The longest narrow gauge railway in the UK runs coast to coast through mountains, from ancient Caernarfon, a walled town with a commanding, many-towered castle, to boat-fringed Porthmadog, where it shares a station with the Ffestiniog Railway. The scenery changes all the way along the 25-mile trip, with breathtaking views of Snowdonia, the Aberglaslyn Pass and the pretty village of Beddgelert. The full route offers a complete day out, starting at either end, with time to explore your destination, but you can also take shorter journeys or combine it with a trip on the Ffestiniog Railway.
Hire mountain bikes from Beddgelert Bikes, right next to the station, and explore the tracks that wind through pastures and impressive conifers in nearby Beddgelert Forest. The forest trails, well marked with numbered posts, pass spectacular viewpoints and great picnic spots. www.beddgelertbikes.co.uk
Alternatively, for a great woodland walk, alight at Rhyd Ddu station and take the Lôn Gwyrfai path, 4½ miles to Beddgelert.
Did you know?
Broadcasting pioneer Guglielmo Marconi had a radio station on the hillside at Waunfawr, which, for some years, was the most important long wave transmitting station in Britain.
The Fun Centre, Caernarfon, is a giant play area, inside a large church about 15 minutes’ walk from Caernarfon station, featuring high drop slides, ball pools, tumble towers, spinning steps and more, www.thefuncentre.co.uk. Kids might also like the Glaslyn Osprey Centre, right next to Pont Croesor Halt; live cameras constantly watch the nest, where the first chicks hatch in May or June. www.glaslynwildlife.co.uk
Exploring the seven acres of parkland at Antur Waunfawr, in the hills above Caernarfon, about 15 minutes’ walk from Waunfawr station, you can find secret ways, little woods and a variety of habitats, attracting all kinds of wildlife. There are colourful trees and flowers and great views of the Snowdonian mountains. The café (which uses only home grown and local produce) and most of the paths are all wheelchair accessible. www.anturwaunfawr.org
The Aberglaslyn Pass near Beddgelert was recently voted the best view in Britain by National Trust members. The trains run above the narrow gorge with the lovely River Glaslyn foaming over the rocks below.
Beddgelert (Gelert’s Grave) is reputedly named after a dog called Gelert that belonged to medieval Welsh prince, Llywelyn the Great. Coming home from hunting, Llywelyn found the dog with a bloody mouth, the baby gone and the cradle upside down. Believing that Gelert had killed his baby, Llywelyn slew the dog, only to hear the cries of the child, alive and unhurt underneath the cradle, together with a dead wolf, which Gelert had killed when it had attacked the baby. Remorseful, Llywelyn buried the dog with great ceremony and it is said he never smiled again. A pretty walk from the village brings you to Gelert’s rural grave.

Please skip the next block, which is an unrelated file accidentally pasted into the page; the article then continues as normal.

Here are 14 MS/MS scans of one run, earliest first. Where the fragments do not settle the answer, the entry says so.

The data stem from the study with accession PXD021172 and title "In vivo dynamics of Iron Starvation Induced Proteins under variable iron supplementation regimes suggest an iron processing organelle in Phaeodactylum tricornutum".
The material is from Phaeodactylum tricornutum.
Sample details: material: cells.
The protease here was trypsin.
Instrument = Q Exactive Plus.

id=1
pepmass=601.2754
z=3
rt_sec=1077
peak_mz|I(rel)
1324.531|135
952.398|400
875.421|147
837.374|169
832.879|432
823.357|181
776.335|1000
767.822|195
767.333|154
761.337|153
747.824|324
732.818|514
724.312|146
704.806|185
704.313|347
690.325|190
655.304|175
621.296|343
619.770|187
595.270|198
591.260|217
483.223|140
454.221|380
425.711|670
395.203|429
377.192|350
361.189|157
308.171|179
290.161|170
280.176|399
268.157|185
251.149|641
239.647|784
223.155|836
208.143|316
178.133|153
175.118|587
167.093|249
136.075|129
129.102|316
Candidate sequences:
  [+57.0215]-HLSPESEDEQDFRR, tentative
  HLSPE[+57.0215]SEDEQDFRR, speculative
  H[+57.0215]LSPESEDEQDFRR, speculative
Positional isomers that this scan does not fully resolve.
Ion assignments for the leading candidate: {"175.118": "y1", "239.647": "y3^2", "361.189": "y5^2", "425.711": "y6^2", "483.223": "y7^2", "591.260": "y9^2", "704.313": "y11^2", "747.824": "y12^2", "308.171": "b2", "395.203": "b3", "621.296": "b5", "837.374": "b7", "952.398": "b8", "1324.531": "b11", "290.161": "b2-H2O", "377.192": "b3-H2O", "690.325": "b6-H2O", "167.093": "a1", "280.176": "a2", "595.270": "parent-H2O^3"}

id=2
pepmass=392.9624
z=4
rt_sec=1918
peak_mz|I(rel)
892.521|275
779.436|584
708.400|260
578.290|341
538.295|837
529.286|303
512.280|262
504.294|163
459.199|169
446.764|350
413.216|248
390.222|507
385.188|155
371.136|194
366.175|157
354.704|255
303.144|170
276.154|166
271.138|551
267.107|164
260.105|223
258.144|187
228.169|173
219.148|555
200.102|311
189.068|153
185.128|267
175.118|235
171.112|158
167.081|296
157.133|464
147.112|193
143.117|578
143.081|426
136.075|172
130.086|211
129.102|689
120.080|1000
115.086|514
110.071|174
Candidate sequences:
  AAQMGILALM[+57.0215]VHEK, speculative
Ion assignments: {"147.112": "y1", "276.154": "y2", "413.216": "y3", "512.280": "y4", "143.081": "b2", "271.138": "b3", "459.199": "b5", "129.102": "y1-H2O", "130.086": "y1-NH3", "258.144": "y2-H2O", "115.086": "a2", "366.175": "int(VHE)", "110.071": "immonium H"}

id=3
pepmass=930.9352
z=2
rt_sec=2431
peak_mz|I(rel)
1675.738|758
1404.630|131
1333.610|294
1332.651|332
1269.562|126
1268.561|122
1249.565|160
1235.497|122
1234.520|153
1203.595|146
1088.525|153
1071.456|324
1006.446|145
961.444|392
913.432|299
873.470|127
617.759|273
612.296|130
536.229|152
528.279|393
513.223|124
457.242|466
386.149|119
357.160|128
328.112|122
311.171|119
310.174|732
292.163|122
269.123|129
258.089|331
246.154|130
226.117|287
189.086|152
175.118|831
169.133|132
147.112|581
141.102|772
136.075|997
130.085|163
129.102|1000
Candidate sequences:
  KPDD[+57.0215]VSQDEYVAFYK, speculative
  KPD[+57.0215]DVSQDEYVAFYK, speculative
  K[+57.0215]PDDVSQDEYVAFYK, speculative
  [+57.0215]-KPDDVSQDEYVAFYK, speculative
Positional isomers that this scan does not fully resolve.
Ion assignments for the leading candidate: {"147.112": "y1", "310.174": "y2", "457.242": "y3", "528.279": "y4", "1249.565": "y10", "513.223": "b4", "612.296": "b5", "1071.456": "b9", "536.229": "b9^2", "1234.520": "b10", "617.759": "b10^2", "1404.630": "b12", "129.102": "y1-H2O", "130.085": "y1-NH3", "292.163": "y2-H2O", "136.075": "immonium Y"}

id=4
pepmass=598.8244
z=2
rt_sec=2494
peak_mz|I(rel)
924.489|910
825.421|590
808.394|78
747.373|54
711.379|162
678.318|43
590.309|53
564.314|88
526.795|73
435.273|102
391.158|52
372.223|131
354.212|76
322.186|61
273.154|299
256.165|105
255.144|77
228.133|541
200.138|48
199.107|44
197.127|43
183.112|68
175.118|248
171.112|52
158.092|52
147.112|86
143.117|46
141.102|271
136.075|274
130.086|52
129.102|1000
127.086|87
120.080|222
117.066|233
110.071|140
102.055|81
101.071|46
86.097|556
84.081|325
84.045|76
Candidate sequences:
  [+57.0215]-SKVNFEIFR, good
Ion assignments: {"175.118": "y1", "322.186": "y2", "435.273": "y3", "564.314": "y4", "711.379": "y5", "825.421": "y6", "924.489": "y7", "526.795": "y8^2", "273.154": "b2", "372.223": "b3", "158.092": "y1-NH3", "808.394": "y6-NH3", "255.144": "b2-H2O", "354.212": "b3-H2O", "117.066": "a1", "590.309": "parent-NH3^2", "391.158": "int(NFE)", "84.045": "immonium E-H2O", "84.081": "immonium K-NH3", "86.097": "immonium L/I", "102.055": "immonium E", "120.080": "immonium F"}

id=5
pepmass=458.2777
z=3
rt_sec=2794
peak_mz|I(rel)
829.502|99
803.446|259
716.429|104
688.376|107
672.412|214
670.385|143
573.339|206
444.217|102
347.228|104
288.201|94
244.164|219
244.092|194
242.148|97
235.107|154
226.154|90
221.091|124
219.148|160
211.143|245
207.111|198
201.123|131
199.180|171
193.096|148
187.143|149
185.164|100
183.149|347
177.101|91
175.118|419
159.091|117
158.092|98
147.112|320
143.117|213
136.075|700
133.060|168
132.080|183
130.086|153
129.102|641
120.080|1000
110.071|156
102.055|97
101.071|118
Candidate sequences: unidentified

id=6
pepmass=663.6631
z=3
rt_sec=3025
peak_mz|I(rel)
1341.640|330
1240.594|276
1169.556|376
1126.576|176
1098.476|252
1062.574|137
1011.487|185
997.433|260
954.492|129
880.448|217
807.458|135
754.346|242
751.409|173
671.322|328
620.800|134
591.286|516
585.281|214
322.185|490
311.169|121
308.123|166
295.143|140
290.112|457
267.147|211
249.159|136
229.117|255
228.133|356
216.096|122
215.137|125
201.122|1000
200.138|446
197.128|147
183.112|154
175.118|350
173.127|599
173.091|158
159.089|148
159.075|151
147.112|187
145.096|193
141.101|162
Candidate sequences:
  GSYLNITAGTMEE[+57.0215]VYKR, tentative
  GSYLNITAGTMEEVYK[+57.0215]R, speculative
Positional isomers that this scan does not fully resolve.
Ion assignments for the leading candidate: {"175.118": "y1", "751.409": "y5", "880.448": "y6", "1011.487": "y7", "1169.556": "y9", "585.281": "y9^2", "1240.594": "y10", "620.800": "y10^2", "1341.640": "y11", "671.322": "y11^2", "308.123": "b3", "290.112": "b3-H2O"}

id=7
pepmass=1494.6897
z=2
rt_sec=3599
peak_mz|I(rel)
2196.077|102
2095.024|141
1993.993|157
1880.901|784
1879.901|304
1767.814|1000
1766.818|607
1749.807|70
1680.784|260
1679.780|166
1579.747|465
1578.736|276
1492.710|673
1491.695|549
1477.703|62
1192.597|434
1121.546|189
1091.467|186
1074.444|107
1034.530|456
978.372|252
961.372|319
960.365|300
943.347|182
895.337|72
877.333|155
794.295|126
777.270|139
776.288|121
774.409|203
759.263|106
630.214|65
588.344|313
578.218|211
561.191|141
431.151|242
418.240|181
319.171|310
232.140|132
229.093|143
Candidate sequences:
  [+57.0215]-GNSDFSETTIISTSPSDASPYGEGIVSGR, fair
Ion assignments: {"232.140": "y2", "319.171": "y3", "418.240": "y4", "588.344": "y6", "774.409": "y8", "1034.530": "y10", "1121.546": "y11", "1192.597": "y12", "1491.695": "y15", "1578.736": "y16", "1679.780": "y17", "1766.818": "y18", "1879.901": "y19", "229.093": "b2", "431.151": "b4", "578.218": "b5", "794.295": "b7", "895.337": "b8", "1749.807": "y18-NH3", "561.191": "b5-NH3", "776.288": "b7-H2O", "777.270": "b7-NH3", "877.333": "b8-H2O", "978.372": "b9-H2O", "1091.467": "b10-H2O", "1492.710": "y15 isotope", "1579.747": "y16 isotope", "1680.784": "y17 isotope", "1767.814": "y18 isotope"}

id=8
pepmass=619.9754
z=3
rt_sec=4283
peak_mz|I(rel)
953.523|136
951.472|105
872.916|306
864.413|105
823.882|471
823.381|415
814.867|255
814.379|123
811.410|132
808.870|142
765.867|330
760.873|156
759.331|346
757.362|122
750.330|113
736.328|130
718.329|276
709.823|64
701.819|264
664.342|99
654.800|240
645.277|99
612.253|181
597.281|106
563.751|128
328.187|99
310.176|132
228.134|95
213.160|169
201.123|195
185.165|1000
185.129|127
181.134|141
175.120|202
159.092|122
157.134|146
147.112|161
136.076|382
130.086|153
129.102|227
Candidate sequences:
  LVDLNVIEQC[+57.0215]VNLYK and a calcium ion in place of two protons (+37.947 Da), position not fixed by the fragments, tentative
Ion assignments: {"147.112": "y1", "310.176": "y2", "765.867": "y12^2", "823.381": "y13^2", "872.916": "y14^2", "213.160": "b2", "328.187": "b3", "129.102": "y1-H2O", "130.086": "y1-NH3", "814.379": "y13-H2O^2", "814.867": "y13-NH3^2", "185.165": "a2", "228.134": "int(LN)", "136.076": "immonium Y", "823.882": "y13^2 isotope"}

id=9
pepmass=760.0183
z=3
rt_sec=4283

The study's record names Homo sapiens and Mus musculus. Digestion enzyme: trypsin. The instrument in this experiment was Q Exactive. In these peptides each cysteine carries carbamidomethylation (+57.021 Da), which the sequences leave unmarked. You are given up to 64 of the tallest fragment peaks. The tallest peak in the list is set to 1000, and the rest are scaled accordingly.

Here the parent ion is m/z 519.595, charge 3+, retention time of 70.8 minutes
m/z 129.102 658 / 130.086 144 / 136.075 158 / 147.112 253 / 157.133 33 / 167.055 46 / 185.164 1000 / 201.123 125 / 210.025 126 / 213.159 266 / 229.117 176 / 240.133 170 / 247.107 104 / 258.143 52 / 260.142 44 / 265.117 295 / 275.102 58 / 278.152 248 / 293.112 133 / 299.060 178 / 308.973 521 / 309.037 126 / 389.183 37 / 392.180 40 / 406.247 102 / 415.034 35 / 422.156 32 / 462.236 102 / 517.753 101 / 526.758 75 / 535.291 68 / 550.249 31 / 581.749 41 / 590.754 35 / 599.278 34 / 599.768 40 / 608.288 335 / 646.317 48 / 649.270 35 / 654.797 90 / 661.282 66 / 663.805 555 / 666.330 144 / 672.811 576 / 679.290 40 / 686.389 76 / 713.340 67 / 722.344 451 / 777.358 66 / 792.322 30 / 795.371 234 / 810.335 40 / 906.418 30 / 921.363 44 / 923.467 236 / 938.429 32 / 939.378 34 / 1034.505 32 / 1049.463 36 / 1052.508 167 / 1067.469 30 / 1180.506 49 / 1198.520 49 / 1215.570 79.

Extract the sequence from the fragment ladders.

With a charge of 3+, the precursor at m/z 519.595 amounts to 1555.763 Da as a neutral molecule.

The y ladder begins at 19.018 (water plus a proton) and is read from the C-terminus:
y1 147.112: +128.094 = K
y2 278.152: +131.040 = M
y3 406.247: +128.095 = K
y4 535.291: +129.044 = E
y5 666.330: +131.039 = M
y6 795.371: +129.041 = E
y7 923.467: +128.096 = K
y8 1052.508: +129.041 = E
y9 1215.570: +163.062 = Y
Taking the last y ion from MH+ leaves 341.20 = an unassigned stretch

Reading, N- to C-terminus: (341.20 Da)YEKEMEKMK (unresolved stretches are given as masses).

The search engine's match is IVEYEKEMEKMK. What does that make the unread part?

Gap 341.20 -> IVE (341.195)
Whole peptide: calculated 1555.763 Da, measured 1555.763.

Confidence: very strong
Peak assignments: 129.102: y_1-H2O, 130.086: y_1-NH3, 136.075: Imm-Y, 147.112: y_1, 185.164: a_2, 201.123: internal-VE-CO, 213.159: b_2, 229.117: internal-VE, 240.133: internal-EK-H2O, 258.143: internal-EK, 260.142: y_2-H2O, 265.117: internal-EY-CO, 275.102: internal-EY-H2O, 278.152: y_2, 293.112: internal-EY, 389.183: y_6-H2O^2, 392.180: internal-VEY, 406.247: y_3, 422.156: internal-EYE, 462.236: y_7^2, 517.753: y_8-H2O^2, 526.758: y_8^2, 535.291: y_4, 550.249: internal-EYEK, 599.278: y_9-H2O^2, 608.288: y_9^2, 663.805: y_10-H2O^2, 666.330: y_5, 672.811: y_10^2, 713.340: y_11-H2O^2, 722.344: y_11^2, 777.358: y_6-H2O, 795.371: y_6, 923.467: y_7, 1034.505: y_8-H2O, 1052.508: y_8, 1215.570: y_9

On the Rails
There is a light refreshment trolley service on board, plus hot and cold snacks from the kitchen car, including toasted sandwiches, soup and bacon rolls. Spooners licensed restaurant and bar at Porthmadog Harbour Station is open daily from 9am to 9pm, serving full breakfasts, light lunches, daily specials and local real ales.
Off the Rails
At Hebog Café & Bistro in Beddgelert you can eat great, locally sourced food in a riverside garden, including minted Welsh lamb ciabattas or a Hebog cream tea with a slice of bara brith. www.hebog-beddgelert.co.uk
And look out for Beddgelert’s ice cream parlour – 24 flavours of homemade ice cream and sorbet, from butterscotch and pecan to raspberry pavlova. www.glaslynices.co.uk
Youth Hostel Snowdon Ranger in Rhyd Ddu, just a short walk from Snowdon Ranger halt, is ideal for climbing Snowdon. Dorm beds from £13 pp. www.yha.org.uk
The Black Boy Inn in Caernarfon is about 10 minutes walk from both the railway and bus stations, with excellent food, local ales on tap and comfortable rooms. Doubles from £75, B&B. www.black-boy-inn.com
The Travelodge in Caernarfon is handy and good value, about 15 minutes walk from rail and bus stations. Doubles from £28, room only. www.travelodge.co.uk
Aberdunant Hall Hotel and caravan park, near Porthmadog, is close to Pont Croesor Halt, standing in its own woodland. Doubles in the hotel from £95, B&B. www.aberdunant.com
The railway itself is a full day out with time to explore the coastal towns at both ends: bustling harbour-side town of Porthmadog and historic, royal Caernarfon. Right next to Caernarfon station is the imposing medieval fortress where the Prince of Wales was formally invested. Massive Caernarfon Castle, sporting polygonal towers and bands of coloured stone, is a World Heritage site, open daily for most of the year and costing £7.95 for adults. www.caernarfon-castle.co.uk
Make a circle through Snowdonia by travelling on the Welsh Highland Railway to Porthmadog, the Ffestiniog Railway up to Blaenau Ffestiniog and the pretty Conwy Valley line to Llandudno. You can then return to Caernarfon on the 5 or X5 bus via Bangor, to complete the adventure. www.bit.do/5X5bus
It’s a half mile walk from the National Rail station in Porthmadog. In Caernarfon it’s a 1/3 mile walk from the bus station.